Distance Learning Only

At the time of this writing, twenty ICF Accredited Coach Training Programs can be completed exclusively by distance learning.  If you have work or personal responsibilities that make it more difficult for you to participate in a traditional program or mixed delivery program, this option may work best for you.  Since a large percentage of coaches work the clients only by phone or video conferencing in their practices, this option does work well for many people completing a Life Coach Certification.  The cost and convenience for these trainees outweigh the benefits of working and learning in a face-to-face environment.

Length of Training

Based on the delivery mode of the training, program length varies from program to program.  To meet all of the mandates of the ICF, each program is required to include all of the prior listed components.  Therefore, the mode of delivery can affect the length of the program.  Programs can range in completion time to under a year to several years based on the program and the pace of the student.  If you are under a specific time frame for your certification, this will be one of the first things to look for in the schools you research.

2.    Philosophy and Areas of Specialization

Once you have eliminated the programs that won’t work based on length, location or distance learning options, you can start looking at the programs that will work and what they have to offer.  Each Life Coach Certification program is unique, not just in its delivery, but its philosophy as well.   For example, one program might be geared more toward executives and corporations while another might be focused on non-profit or spiritual work.

While it isn’t necessary to have predetermined, you may already know what type of coaching you want to practice.  If this is the case, you can search for ACTPs with the specialty you have in mind.  Don’t get discouraged of you don’t find your specialty as a program’s focus.  A good coach can coach to any specialty, regardless of whether the program focuses on the niche you choose.  The skills you learn will be applicable to all areas.  The following are some options for you to consider:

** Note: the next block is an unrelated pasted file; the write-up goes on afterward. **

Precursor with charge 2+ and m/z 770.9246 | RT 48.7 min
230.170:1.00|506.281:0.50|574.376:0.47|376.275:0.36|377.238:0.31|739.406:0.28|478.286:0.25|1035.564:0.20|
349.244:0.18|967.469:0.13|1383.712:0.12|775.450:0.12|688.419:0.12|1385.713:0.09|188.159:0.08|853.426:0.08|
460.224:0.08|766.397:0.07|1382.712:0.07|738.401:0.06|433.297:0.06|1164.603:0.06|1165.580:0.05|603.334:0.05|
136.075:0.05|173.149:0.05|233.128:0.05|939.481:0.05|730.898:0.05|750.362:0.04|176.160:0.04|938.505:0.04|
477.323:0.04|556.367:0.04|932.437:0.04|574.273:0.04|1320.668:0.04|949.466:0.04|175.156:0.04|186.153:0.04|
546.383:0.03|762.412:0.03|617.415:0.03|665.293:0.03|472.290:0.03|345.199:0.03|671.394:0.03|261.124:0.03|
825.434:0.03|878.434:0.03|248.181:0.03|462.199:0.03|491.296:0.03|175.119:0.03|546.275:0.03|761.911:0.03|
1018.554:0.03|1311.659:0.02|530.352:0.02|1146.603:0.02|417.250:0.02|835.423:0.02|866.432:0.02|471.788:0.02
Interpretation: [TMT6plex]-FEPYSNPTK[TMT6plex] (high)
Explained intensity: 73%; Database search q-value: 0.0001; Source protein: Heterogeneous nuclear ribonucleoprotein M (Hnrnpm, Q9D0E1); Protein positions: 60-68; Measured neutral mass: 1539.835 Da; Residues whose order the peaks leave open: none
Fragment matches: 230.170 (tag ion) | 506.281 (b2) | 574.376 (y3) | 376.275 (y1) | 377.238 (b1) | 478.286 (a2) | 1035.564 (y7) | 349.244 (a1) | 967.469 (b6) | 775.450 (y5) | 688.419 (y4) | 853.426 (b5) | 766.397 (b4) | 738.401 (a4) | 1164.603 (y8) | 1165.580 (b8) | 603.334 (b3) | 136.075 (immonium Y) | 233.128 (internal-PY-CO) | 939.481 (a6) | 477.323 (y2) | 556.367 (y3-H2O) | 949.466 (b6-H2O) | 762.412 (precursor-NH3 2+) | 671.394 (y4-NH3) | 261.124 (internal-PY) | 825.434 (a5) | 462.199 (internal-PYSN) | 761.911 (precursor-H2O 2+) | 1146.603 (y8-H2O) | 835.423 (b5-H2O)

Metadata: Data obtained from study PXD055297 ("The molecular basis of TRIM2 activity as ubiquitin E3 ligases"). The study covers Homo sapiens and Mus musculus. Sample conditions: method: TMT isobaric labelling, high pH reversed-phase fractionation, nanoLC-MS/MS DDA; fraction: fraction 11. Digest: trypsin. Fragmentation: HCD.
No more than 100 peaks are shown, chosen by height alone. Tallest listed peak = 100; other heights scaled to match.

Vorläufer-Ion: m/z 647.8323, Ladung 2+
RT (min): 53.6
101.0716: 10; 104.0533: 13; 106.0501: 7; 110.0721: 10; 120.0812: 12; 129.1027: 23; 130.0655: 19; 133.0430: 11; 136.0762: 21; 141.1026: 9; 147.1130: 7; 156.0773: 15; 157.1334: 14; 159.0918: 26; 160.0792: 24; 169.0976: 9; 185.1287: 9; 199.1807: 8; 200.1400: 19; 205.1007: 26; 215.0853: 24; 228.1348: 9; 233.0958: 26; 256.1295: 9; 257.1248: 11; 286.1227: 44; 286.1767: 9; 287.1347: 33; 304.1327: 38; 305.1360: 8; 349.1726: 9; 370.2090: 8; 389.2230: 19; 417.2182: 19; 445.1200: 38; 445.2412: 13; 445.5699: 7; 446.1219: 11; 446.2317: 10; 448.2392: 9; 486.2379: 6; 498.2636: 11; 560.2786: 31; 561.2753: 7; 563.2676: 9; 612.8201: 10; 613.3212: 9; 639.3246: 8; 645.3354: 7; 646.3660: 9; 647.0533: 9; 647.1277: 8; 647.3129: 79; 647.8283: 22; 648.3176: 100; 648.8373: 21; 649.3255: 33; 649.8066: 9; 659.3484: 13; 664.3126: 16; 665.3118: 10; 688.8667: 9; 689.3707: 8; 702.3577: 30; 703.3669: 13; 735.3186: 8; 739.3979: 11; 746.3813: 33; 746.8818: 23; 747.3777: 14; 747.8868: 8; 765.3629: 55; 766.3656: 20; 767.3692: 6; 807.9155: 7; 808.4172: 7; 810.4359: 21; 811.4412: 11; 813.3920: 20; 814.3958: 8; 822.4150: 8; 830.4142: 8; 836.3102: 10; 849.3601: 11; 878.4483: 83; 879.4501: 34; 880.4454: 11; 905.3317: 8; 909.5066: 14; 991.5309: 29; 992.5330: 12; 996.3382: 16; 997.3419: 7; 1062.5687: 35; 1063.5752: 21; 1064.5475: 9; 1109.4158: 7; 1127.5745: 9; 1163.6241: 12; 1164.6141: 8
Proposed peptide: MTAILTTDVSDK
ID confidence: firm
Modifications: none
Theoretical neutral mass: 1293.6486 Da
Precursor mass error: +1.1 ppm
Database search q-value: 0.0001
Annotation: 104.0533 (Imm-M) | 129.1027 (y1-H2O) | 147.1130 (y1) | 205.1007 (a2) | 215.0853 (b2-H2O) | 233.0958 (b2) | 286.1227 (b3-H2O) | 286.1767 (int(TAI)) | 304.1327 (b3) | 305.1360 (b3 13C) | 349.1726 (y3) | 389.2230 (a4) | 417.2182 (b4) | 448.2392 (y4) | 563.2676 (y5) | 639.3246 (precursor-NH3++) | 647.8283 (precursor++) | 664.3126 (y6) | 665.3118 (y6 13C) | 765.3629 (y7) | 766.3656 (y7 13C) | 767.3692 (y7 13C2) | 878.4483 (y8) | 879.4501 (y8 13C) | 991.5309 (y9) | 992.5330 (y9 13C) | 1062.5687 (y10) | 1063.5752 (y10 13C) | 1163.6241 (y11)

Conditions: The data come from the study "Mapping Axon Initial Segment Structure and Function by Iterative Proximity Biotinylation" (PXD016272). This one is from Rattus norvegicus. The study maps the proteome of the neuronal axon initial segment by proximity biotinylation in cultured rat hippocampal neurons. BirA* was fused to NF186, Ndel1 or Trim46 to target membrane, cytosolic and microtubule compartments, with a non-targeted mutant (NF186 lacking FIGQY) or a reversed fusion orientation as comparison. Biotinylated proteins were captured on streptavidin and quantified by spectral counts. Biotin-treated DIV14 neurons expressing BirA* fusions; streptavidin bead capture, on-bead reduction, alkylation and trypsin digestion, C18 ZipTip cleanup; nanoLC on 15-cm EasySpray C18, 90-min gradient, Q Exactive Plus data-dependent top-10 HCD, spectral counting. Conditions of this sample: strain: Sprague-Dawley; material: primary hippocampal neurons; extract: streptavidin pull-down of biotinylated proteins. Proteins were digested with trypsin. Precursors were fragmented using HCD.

• Small Business
  • Non-Profit
  • Career Change
  • Coach the Coach
  • Leadership
  • Creativity
  • Wedding or large life event
  • Executive
  • Health and Fitness
  • Life Change
  • Addiction
  • Personal Organization
  • Spirituality

 3.    Cost of the Program

Now that you know exactly what you prefer in terms of location, mode and length of training, philosophy and specialization, you probably have a shorter list of potential programs from which to choose.  If you don’t, you can still work from a longer list based on the amount of tuition you are willing and able to pay.  At the time of this writing, there are over 150 ICF Accredited Coach Training Programs.  The tuition for each program varies base on the mode of delivery, specialties and more.  From my experience working with individuals to select ACTPs, there is one important rule to remember:

Make sure you are comparing apples to apples.

It can sometimes be difficult to pin point the full cost of tuition.  The reason for this the way tuition and fees are packaged varies from program to program.  Use this list of questions to make sure you are considering all of your possible costs for Life Coach Certification:

1.    What is included in the listed tuition cost?  Are all of the hours/modules included in the price, or are they priced separately.  What is the total cost for all of the modules I will need to receive my Life Coach Certification?

2.    Will I be expected to pay for a coach or mentor coach outside of the tuition amount?

3.    What books, supplies, materials, etc, will I be expected to have/purchase during the course of the training?

4.    What travel and incidental costs will I have throughout the program? These may include travel costs (e.g. gasoline, flight purchase, hotel, food, incidentals), office/technology administration (e.g. long distance, cellular, internet service fees) or other miscellaneous expenses.